Researchers at the Chinese Academy of Sciences have analyzed newly available data to evaluate the effectiveness of China’s efforts to mitigate CO2 emissions. The study revealed that China’s forests helped the country capture nearly half of its overall CO2 emissions between 2010 and 2016.
“China is currently one of the world’s major emitters of CO2, but China’s forest resources have been growing continuously for the past 30 years,” said study co-author Professor Yi Liu. “In this study, we achieve a better understanding of CO2 fluxes over China.”
In the past, there were few CO2 monitoring stations on the ground across China. This made it difficult to get an accurate estimate of the country’s CO2 flux, and fewer studies were conducted due to a lack of data.
“Therein lies the crux of the challenge faced by science and policy communities: effective mitigation of fossil fuel CO2 emissions within a large-scale dynamic natural carbon cycle that we do not quantitatively understand,” said Professor Liu.
“Without good data, it was nearly impossible to assess how China’s forestry efforts to mitigate CO2 emissions were actually faring,” said study last author Jing Wang.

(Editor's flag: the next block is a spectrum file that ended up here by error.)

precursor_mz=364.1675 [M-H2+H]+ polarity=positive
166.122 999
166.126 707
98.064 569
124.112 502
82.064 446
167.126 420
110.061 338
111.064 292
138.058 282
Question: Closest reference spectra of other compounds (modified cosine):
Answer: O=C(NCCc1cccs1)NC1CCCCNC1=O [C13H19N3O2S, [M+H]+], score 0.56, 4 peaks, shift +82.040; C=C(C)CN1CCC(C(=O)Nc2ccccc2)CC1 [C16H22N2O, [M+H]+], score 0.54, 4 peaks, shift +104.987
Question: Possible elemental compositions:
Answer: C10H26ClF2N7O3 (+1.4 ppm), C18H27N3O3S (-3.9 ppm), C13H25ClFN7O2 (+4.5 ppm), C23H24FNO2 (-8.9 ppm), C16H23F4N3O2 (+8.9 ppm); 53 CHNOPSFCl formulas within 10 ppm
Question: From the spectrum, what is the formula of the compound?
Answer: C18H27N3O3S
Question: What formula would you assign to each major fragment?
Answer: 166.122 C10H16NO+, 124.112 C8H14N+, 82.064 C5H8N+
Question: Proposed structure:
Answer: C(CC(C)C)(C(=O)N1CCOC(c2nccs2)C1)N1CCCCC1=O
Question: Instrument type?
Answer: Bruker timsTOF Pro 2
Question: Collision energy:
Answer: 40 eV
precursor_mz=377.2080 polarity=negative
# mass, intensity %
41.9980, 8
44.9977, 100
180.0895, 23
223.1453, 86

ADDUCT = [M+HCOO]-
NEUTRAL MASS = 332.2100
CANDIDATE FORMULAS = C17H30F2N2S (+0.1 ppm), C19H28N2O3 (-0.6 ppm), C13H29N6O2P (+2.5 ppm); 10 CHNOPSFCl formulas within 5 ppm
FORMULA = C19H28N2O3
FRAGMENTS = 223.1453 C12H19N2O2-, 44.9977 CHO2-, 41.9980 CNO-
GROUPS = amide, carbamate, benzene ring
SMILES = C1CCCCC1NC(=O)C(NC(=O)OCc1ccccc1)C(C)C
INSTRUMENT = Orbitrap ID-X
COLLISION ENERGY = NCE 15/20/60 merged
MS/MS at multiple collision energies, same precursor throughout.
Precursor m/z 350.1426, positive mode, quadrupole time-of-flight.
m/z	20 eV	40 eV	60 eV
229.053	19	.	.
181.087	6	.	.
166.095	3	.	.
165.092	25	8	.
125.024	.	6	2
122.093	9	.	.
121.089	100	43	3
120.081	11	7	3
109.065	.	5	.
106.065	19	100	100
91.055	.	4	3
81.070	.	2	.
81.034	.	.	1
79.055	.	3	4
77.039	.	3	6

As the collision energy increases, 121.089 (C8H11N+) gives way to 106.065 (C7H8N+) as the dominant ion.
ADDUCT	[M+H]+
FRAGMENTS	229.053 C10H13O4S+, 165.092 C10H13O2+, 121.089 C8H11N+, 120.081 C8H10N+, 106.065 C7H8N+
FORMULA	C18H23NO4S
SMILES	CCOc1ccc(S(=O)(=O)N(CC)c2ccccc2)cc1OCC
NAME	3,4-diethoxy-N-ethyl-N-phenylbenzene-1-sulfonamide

Everything changed when the China Meteorological Administration made available weekly and hourly continuous atmospheric CO2 measurements between 2009 and 2016.
Professor Liu and his team found that during this time frame, China reabsorbed about 45 percent of the country’s estimated annual manmade CO2 emissions.
The data was corroborated by independent satellite measurements of vegetation greenness, soil water availability, satellite column observations of CO2 and forest surveys.
“While our results still have large uncertainties, it’s clear that China’s forest ecosystem has a huge carbon sequestration effect,” said study co-author Paul I. Palmer from the University of Edinburgh.
Going forward, the researchers plan to refine their results based on additional ground and satellite data. The ultimate goal is to improve their calculation methods to determine the carbon budget of smaller areas, such as cities.
The study is published in the journal Nature.